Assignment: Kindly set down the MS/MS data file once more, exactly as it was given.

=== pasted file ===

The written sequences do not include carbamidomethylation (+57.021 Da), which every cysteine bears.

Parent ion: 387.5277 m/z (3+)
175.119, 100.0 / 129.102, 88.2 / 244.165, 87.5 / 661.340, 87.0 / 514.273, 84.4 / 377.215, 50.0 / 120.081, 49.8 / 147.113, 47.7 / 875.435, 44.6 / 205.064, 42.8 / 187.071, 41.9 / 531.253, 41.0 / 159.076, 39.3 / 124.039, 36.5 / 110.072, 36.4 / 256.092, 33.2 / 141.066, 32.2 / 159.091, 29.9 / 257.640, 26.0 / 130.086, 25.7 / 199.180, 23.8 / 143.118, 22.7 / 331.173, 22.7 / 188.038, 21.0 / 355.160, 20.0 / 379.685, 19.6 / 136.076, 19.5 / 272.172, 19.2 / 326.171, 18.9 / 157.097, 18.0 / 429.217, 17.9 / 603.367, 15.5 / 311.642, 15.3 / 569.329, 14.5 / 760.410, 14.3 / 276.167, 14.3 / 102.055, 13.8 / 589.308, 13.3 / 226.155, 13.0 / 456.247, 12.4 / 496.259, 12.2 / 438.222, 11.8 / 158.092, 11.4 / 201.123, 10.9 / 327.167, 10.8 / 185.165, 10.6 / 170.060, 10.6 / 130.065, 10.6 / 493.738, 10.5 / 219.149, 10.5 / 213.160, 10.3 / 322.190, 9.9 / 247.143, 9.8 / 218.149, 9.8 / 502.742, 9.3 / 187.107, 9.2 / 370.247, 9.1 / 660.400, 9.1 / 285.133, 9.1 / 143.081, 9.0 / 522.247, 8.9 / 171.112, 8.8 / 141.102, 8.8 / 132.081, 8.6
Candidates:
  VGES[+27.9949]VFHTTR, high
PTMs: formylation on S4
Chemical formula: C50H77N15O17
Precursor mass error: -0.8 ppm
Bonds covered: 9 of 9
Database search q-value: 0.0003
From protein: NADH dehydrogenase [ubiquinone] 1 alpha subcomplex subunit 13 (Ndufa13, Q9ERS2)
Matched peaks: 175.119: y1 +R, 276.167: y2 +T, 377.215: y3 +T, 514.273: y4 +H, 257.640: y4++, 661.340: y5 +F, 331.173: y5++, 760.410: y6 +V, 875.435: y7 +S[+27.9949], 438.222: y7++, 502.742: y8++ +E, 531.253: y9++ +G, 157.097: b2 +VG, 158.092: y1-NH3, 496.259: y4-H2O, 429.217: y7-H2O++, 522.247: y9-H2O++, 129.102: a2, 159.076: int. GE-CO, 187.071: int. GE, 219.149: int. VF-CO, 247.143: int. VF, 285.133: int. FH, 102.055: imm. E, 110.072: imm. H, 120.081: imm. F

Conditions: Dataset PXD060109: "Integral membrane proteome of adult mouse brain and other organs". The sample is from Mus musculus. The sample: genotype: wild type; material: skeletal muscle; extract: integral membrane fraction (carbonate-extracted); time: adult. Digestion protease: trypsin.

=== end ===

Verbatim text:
The written sequences do not include carbamidomethylation (+57.021 Da), which every cysteine bears.

Parent ion: 387.5277 m/z (3+)
175.119, 100.0 / 129.102, 88.2 / 244.165, 87.5 / 661.340, 87.0 / 514.273, 84.4 / 377.215, 50.0 / 120.081, 49.8 / 147.113, 47.7 / 875.435, 44.6 / 205.064, 42.8 / 187.071, 41.9 / 531.253, 41.0 / 159.076, 39.3 / 124.039, 36.5 / 110.072, 36.4 / 256.092, 33.2 / 141.066, 32.2 / 159.091, 29.9 / 257.640, 26.0 / 130.086, 25.7 / 199.180, 23.8 / 143.118, 22.7 / 331.173, 22.7 / 188.038, 21.0 / 355.160, 20.0 / 379.685, 19.6 / 136.076, 19.5 / 272.172, 19.2 / 326.171, 18.9 / 157.097, 18.0 / 429.217, 17.9 / 603.367, 15.5 / 311.642, 15.3 / 569.329, 14.5 / 760.410, 14.3 / 276.167, 14.3 / 102.055, 13.8 / 589.308, 13.3 / 226.155, 13.0 / 456.247, 12.4 / 496.259, 12.2 / 438.222, 11.8 / 158.092, 11.4 / 201.123, 10.9 / 327.167, 10.8 / 185.165, 10.6 / 170.060, 10.6 / 130.065, 10.6 / 493.738, 10.5 / 219.149, 10.5 / 213.160, 10.3 / 322.190, 9.9 / 247.143, 9.8 / 218.149, 9.8 / 502.742, 9.3 / 187.107, 9.2 / 370.247, 9.1 / 660.400, 9.1 / 285.133, 9.1 / 143.081, 9.0 / 522.247, 8.9 / 171.112, 8.8 / 141.102, 8.8 / 132.081, 8.6
Candidates:
  VGES[+27.9949]VFHTTR, high
PTMs: formylation on S4
Chemical formula: C50H77N15O17
Precursor mass error: -0.8 ppm
Bonds covered: 9 of 9
Database search q-value: 0.0003
From protein: NADH dehydrogenase [ubiquinone] 1 alpha subcomplex subunit 13 (Ndufa13, Q9ERS2)
Matched peaks: 175.119: y1 +R, 276.167: y2 +T, 377.215: y3 +T, 514.273: y4 +H, 257.640: y4++, 661.340: y5 +F, 331.173: y5++, 760.410: y6 +V, 875.435: y7 +S[+27.9949], 438.222: y7++, 502.742: y8++ +E, 531.253: y9++ +G, 157.097: b2 +VG, 158.092: y1-NH3, 496.259: y4-H2O, 429.217: y7-H2O++, 522.247: y9-H2O++, 129.102: a2, 159.076: int. GE-CO, 187.071: int. GE, 219.149: int. VF-CO, 247.143: int. VF, 285.133: int. FH, 102.055: imm. E, 110.072: imm. H, 120.081: imm. F

Conditions: Dataset PXD060109: "Integral membrane proteome of adult mouse brain and other organs". The sample is from Mus musculus. The sample: genotype: wild type; material: skeletal muscle; extract: integral membrane fraction (carbonate-extracted); time: adult. Digestion protease: trypsin.